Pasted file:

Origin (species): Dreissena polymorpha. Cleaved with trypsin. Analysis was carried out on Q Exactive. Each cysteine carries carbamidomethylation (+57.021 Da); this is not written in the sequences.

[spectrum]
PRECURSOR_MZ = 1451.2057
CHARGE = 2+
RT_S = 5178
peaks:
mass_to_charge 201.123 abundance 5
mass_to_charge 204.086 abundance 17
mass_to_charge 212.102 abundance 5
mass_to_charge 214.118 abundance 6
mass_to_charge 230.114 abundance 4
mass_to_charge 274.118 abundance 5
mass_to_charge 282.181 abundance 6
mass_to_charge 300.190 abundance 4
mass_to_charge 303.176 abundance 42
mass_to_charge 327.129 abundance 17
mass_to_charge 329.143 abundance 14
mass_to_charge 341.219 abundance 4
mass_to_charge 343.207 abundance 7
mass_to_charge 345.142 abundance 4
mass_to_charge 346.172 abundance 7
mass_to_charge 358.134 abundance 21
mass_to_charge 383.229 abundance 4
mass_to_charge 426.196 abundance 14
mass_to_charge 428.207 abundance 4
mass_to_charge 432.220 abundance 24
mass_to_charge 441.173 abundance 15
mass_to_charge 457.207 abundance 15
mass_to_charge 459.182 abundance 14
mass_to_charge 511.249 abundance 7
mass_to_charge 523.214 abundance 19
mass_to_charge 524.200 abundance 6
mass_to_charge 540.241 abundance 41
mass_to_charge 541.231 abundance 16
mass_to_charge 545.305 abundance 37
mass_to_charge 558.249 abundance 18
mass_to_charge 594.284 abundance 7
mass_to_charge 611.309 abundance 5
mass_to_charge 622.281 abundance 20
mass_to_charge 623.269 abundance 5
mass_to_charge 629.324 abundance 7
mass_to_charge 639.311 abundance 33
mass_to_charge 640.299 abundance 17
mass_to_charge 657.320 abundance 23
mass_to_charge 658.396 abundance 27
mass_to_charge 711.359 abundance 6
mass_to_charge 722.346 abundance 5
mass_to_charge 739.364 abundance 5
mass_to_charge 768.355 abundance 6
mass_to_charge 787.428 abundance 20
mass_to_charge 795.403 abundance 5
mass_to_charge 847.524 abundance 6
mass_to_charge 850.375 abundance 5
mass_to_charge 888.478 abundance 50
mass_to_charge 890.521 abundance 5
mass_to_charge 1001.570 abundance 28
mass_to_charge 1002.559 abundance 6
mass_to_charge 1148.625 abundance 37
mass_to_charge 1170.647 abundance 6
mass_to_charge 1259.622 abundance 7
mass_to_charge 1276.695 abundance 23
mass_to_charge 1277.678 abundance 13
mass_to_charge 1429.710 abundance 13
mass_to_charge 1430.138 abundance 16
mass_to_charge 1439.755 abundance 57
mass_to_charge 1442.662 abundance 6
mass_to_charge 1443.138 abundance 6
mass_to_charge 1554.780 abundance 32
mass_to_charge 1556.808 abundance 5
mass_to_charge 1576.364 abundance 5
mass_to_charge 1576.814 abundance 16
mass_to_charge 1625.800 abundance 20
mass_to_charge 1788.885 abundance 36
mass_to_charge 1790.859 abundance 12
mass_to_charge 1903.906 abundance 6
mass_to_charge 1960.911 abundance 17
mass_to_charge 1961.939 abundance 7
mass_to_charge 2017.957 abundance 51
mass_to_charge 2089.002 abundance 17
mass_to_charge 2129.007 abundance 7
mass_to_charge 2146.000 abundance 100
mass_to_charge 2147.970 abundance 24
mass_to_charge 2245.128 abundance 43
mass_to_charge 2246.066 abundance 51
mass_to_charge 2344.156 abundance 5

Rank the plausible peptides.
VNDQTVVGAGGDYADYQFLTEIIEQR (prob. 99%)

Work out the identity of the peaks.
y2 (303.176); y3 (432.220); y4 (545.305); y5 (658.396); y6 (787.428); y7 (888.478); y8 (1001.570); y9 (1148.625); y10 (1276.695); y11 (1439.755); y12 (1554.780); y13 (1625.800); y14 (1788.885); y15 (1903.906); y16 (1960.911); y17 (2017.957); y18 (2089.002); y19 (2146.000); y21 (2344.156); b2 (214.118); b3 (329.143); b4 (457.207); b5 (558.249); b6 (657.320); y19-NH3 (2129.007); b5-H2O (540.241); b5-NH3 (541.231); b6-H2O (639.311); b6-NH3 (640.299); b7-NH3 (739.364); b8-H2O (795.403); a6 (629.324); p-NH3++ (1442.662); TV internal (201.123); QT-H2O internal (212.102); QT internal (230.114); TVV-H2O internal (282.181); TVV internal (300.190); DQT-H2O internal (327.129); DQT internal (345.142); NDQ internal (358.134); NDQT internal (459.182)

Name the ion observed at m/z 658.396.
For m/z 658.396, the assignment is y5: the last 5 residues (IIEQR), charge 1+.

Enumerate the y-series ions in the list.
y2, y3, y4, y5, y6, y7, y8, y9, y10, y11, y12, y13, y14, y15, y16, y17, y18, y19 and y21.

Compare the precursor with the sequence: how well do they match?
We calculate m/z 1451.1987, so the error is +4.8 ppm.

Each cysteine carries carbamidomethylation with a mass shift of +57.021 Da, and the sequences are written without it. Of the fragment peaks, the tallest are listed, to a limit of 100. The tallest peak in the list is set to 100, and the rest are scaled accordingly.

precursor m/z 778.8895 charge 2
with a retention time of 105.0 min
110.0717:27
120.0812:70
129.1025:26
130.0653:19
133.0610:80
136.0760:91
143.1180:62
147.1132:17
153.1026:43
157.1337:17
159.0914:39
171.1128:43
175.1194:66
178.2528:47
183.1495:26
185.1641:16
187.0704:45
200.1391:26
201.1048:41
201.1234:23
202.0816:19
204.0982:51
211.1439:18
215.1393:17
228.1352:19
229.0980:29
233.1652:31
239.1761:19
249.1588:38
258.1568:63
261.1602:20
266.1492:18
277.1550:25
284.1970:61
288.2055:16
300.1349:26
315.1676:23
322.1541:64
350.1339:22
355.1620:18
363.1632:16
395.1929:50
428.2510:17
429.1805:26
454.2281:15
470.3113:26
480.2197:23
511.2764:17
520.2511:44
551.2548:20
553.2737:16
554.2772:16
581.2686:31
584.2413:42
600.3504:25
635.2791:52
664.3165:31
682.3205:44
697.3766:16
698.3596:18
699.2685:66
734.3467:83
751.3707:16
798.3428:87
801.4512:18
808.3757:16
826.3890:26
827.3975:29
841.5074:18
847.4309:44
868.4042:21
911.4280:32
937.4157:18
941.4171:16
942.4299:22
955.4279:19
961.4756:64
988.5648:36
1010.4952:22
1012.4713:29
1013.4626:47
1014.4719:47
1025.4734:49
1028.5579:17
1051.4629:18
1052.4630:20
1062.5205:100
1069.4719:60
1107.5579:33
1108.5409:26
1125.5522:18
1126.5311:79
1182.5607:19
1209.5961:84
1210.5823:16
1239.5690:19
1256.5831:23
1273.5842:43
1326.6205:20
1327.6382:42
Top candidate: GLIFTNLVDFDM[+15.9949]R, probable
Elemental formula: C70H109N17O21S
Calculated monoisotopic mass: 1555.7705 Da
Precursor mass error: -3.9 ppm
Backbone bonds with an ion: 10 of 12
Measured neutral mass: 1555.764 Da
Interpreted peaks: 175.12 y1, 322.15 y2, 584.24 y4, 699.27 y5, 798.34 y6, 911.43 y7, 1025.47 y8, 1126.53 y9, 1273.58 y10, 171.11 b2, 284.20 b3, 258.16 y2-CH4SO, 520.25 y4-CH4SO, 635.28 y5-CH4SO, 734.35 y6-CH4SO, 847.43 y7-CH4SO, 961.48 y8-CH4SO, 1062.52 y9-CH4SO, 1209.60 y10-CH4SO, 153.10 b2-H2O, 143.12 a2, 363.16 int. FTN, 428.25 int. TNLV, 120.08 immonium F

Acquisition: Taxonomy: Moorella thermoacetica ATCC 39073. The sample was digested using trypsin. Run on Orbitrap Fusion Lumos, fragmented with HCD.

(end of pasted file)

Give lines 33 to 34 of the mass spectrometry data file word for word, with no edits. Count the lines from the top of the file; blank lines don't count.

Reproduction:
mass_to_charge 540.241 abundance 41
mass_to_charge 541.231 abundance 16